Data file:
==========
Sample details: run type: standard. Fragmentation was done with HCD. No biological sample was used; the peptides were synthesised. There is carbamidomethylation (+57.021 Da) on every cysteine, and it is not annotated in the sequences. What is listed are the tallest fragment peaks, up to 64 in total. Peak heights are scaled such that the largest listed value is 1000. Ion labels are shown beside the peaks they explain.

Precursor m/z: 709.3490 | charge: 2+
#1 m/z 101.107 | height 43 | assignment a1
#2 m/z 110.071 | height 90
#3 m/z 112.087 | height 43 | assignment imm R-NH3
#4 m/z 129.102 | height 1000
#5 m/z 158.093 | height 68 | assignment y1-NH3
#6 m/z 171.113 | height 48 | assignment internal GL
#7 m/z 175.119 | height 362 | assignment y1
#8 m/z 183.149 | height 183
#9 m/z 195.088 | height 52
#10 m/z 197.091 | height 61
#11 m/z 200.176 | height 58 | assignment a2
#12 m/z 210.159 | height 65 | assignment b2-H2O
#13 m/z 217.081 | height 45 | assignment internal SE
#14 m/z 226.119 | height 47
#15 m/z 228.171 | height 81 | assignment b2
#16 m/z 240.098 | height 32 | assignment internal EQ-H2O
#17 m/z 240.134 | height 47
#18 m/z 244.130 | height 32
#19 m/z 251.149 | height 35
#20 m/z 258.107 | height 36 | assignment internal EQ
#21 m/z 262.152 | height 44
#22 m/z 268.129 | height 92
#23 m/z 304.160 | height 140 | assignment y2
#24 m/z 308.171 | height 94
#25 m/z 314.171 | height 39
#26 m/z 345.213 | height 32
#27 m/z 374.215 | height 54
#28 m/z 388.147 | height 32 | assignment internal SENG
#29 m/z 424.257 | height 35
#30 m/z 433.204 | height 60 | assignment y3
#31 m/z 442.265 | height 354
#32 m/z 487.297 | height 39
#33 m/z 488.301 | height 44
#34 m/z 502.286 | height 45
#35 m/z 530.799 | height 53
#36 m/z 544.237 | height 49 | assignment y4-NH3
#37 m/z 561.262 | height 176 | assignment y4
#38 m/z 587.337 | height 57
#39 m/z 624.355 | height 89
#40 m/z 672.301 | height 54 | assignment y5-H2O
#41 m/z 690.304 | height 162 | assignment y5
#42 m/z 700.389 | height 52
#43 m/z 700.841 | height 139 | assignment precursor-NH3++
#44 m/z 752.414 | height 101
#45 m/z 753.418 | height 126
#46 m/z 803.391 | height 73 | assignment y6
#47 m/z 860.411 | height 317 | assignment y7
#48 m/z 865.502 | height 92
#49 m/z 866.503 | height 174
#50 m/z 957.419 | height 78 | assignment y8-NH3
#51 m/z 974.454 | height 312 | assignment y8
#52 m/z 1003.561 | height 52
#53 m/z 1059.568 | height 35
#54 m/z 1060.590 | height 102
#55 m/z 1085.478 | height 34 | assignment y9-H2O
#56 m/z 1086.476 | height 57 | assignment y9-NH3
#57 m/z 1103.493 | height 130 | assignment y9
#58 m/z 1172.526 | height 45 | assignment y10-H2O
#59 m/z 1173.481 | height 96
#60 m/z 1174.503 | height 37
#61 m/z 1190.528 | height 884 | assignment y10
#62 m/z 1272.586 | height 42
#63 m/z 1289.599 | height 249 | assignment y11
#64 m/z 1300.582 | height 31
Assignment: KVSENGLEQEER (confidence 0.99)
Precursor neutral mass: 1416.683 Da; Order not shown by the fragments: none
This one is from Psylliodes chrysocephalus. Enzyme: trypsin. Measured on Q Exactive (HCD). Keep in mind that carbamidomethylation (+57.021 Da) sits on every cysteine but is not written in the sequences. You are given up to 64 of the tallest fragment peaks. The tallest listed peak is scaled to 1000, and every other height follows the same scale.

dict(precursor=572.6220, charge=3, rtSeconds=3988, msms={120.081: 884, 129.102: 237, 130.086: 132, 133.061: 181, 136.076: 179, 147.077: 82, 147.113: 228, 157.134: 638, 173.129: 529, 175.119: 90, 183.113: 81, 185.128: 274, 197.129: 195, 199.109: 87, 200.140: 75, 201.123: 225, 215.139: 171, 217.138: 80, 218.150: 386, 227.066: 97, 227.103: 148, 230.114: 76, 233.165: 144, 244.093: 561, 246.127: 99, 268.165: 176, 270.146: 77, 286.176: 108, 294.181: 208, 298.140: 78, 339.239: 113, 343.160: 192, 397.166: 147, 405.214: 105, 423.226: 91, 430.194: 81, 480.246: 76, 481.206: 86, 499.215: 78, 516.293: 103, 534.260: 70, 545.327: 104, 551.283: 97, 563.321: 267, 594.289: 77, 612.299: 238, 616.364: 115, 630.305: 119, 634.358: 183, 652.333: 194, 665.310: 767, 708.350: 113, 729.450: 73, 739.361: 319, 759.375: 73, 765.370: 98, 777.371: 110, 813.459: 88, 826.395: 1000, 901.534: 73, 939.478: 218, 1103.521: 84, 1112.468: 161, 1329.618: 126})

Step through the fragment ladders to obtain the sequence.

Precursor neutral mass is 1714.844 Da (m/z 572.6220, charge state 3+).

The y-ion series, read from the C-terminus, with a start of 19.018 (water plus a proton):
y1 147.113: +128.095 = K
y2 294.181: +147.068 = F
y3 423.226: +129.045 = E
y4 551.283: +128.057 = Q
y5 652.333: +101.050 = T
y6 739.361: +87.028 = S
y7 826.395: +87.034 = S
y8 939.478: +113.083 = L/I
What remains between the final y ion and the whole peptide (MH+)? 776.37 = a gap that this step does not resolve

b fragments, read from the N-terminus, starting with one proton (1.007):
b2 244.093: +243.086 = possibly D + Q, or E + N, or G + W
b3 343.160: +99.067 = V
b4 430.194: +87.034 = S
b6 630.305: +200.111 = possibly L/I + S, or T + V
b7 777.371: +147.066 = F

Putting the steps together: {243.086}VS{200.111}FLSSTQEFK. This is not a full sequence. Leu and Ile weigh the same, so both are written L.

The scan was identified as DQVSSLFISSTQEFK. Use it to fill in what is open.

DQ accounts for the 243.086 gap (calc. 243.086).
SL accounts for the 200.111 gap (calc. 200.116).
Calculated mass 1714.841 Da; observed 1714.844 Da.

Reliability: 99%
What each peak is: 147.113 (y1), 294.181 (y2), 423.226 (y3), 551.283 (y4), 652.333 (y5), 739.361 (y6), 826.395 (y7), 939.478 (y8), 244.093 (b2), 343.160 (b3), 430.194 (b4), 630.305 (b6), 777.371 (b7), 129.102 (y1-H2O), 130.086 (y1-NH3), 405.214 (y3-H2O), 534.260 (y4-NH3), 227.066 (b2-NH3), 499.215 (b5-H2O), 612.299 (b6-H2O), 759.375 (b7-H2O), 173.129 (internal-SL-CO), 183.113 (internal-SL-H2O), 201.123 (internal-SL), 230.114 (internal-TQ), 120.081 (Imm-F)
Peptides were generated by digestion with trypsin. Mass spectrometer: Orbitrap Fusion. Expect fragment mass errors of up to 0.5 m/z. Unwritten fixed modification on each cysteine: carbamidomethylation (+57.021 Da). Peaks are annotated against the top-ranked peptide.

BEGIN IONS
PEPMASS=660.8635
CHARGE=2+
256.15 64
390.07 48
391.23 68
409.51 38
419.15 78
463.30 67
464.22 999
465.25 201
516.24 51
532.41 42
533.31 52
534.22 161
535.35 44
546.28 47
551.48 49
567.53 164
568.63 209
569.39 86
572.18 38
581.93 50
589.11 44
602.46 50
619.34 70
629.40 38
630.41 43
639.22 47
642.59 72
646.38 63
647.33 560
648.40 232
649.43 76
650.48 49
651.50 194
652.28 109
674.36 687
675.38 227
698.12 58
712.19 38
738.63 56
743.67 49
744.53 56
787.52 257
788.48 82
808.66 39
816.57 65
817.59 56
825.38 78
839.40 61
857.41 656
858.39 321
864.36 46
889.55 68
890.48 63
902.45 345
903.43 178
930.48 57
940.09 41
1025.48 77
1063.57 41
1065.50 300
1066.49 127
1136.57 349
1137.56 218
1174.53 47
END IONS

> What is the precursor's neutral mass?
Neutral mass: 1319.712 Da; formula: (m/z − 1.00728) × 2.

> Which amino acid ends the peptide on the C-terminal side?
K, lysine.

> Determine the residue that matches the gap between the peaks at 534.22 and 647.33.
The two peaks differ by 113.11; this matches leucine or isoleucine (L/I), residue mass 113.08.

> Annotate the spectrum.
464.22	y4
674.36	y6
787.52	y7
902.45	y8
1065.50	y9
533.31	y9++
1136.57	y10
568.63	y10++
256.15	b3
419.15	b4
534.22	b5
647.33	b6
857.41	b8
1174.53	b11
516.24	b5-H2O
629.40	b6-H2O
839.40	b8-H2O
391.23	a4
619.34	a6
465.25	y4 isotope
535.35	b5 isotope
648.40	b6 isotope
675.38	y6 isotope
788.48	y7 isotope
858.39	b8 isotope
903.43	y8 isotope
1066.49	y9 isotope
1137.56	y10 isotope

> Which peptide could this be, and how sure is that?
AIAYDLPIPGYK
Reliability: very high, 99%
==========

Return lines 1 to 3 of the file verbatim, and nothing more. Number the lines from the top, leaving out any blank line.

Sample details: run type: standard. Fragmentation was done with HCD. No biological sample was used; the peptides were synthesised. There is carbamidomethylation (+57.021 Da) on every cysteine, and it is not annotated in the sequences. What is listed are the tallest fragment peaks, up to 64 in total. Peak heights are scaled such that the largest listed value is 1000. Ion labels are shown beside the peaks they explain.

Precursor m/z: 709.3490 | charge: 2+
#1 m/z 101.107 | height 43 | assignment a1